The story of David Lereah, the NAR's former chief economist, reflects the highs and lows of the US housing bubble. Back in 2004, he was the chief cheerleader for the NAR, talking up housing, and promising everyone the future of eternal price appreciation. His books were bestsellers and as a speaker he was in constant demand.
Like house prices, his economic forecasting gradually departed from fundamentals. However, house prices were the first to begin a correction. As a bubble began to burst, Lereah's forecasts became increasingly absurd. He called the bottom no fewer than four times. As each month produced more and more depressing data on the housing market, his optimism was irrepressible. Each NAR press release protested that the current slowdown was only temporary and that things will improve shortly. However, his credibility began to diminish and this reflected upon his employer, who weren't prepared to look foolish for his sake.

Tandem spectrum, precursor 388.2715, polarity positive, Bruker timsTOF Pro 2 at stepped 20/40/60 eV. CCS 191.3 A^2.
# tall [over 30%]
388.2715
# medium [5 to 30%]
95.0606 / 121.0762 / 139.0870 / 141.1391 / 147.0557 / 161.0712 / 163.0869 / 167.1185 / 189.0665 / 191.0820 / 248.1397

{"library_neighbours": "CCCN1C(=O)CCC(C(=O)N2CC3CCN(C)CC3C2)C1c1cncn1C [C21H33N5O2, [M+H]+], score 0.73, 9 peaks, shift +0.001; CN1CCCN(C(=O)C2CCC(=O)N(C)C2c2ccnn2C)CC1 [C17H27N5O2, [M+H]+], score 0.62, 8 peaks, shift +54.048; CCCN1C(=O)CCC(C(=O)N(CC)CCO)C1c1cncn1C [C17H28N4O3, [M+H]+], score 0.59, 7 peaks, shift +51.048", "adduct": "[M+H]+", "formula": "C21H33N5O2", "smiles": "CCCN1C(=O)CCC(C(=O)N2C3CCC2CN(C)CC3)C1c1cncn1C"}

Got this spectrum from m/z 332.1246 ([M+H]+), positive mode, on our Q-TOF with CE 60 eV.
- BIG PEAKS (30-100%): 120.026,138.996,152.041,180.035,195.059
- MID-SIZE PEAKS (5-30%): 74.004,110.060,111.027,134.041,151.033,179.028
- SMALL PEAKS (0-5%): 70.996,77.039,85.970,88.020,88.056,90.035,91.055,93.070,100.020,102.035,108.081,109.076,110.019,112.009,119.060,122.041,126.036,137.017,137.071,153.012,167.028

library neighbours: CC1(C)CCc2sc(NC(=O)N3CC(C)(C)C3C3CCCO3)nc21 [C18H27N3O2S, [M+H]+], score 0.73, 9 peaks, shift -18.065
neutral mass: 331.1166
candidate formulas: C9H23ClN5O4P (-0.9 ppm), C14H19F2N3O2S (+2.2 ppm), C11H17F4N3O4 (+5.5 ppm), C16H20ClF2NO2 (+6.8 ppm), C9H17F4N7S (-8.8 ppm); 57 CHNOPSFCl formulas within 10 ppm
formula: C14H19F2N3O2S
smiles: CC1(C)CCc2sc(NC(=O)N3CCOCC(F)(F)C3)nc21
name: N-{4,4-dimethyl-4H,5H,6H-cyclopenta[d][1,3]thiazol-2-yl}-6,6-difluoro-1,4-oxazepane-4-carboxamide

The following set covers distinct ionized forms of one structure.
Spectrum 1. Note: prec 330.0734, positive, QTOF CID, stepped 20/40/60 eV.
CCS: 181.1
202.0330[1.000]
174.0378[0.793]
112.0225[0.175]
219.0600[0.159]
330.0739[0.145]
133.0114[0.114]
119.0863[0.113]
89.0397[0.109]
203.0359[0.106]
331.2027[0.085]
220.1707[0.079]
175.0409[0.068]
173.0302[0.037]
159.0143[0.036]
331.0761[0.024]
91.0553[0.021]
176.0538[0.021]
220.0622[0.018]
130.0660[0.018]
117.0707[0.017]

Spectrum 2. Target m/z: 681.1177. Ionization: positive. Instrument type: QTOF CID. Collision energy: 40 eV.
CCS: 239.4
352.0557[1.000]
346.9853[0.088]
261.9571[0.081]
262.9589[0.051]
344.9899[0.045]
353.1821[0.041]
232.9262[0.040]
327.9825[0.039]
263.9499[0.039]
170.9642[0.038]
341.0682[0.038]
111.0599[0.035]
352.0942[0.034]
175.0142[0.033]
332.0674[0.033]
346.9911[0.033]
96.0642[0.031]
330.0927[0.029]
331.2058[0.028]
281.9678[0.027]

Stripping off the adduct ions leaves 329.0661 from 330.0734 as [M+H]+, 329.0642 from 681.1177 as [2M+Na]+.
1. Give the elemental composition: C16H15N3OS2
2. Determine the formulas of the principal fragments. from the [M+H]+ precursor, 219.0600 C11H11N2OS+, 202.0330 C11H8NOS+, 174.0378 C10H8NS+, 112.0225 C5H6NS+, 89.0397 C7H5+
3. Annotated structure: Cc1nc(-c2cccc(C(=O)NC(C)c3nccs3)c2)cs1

It looks like David Lereah blamed the housing crash on the weather just once too often. The NAR leadership realised that he had to go. While the precise details of his departure are a matter speculation, it is not hard to imagine a gentle conversation where David is asked politely to leave in a media friendly manner.
In some respects, Lereah's departure marks an unprecedented degree of public accountability. In the past, Lereah could safely make his absurd comments without any fear of losing his job. Today however we have the housing bubble bloggers, who unlike the mainstream media, are prepared to question self-interested commentary from pressure groups like the NAR. Lereah and the NAR were held to account for what they said, and where they were found wanting, the bloggers demanded the truth. Ultimately, the bloggers made Lereah a liability for the NAR that his why Lereah was pushed out.